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Netflix, the much adored American movie rental service, has finally touched down on UK soil. Like the US service on which it's based, it provides film fans with an opportunity to gorge themselves silly on an unlimited supply of streamed movies and TV for a set monthly fee.
It sounds like the greatest thing since Blockbuster, but we decided to see for ourselves how it compares with established UK-based services such as Lovefilm and alternatives like Virgin Media, Sky or the tried and tested favourite of yesteryear -- getting up off your backside and going to the cinema. Let's see how it fared.
Unlike Netflix in America, which will post DVDs to your house, Netflix UK only allows you to watch content via the Internet. You can enjoy movies and TV programmes via your laptop or desktop as well as Wii, PS3 or Xbox 360 games consoles. It'll work on portable devices, too -- both Android and iOS apps are available -- so you can enjoy content on the move using Wi-Fi and 3G connectivity.
Netflix doesn't divulge exactly how much content is available on the service, but states it has 'thousands' of films and TV episodes in its library. There's certainly a fair amount of choice, including popular UK shows such as The Inbetweeners, Skins and The IT Crowd. The choice of films spans most of the genres we can think of.
However, it's sorely lacking in new releases. We couldn't find a single currently best-selling DVD at the time of writing. In fact, we struggled to unearth anything released in 2011 that wasn't either incredibly obscure or utterly pants. The first three movies in the action and adventure section, as presented to us, were Apocalypto (2006), Battle Royale (2001) and Robocop (1373 BC), which really made us doubt the breadth of the Netflix library.
The pricing structure is very basic. Customers pay £5.99 per month and receive unlimited streaming access to every single movie in the Netflix library. What's more, you can watch those movies as many times as you want. Plus it's possible to watch multiple films simultaneously using the same account.
If you and your loved one can't decide what to watch, there's nothing stopping you -- at the moment, at least -- from watching both of your programmes at the same time using a separate gadget. Attempting to watch a third causes an error message that states you're trying to access Netflix on too many concurrent devices.
Using Netflix couldn't be easier. If accessing the service via the website, you simply enter your login details and you're presented with a grid of DVD cover artwork. If you're spoilt for choice, Netflix will show you a list of what films your friends have been watching. If they've connected the service to their Facebook profile, Facebook will alert you to the fact they've just started viewing a particular programme so you can engage in witty banter or watch too.
Better still, Netflix will allow you to rate the films you've already watched. It uses these ratings to recommend other programmes you may be interested in. You don't even have to have watched them on Netflix -- just use the ratings wizard, which lives under the 'suggestions for you' tab, and you can start telling the service what tickles your fancy.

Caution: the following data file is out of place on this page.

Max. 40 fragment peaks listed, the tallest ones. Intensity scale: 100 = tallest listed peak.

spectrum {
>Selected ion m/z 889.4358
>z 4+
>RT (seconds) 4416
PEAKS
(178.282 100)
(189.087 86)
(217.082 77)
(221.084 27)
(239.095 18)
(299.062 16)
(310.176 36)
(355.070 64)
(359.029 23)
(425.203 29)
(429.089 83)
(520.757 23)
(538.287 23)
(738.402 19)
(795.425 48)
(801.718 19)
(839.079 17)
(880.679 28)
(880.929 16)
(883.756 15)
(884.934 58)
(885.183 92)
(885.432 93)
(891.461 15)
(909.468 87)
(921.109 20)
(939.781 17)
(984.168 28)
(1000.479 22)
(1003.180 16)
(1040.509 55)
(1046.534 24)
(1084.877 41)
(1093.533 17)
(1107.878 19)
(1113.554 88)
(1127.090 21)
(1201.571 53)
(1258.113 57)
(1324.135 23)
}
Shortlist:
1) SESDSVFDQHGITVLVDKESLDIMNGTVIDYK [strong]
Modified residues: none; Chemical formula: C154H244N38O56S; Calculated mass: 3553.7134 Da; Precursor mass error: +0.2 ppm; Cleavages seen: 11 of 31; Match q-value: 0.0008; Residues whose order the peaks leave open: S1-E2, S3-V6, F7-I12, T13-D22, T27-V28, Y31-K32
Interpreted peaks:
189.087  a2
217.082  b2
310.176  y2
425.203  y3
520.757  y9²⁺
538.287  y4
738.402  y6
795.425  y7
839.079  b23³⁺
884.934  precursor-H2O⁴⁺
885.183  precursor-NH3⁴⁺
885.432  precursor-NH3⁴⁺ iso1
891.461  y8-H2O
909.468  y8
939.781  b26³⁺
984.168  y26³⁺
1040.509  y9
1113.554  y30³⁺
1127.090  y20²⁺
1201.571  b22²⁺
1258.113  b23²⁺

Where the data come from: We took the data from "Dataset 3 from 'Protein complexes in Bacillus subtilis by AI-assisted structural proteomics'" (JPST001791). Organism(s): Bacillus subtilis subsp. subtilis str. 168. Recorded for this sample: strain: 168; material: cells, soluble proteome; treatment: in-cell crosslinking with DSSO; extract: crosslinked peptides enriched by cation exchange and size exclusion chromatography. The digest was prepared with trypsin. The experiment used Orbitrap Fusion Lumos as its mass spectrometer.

Netflix has a really cool fast-forward and rewind function that lets you see a thumbnail of each scene as you skip back and forth. It will even let you switch devices mid-movie. If you've started a film on your Xbox 360 in the living room, for example, and fancy finishing it in the bedroom or toilet, you can simply fire-up your iPad and carry on watching from the exact moment you left off.
Image quality on Netflix is, in a word, variable. The output depends almost entirely on your Internet speed. Access it on a slow connection (Netflix says a minimum 500Kb connection is required), and the footage will look like something that was shot with an old camera phone. Log on using a faster line, however, and things improve dramatically -- particularly if you're watching something from Netflix's limited 'HD' section.
We're reluctant to call it 'high-definition' -- that's an insult to Blu-ray. But if your Internet service provider's pipes are fat enough, the service can deliver a picture that's more than acceptable, even when piped through to a big 50-inch display.
It's worth noting that even if the hardware heavens have aligned and you're getting a fabulous picture, consistency is not guaranteed. The Netflix service will dynamically degrade or improve its picture quality to maintain smooth playback, so be prepared for variations in picture quality as your available bandwidth rises and falls.
You can give yourself the best possible chance of a decent image by changing the default video setting to 'best quality' and telling little Johnny to lay off the YouTube videos before you hit play.
Netflix is a genuinely impressive service for many reasons. It's enormously convenient, its picture quality is potentially quite good and it's affordable. However, the site is far from perfect. It's of little use to anyone with a slow Internet connection and the current library of movies is hugely disappointing.
We can't really recommend it to anyone who likes watching new DVD releases or sticklers for stable, high-definition image quality. But if you're into browsing older, perhaps more obscure titles, or want to hit movies you missed the first time around, it's certainly worth your cash.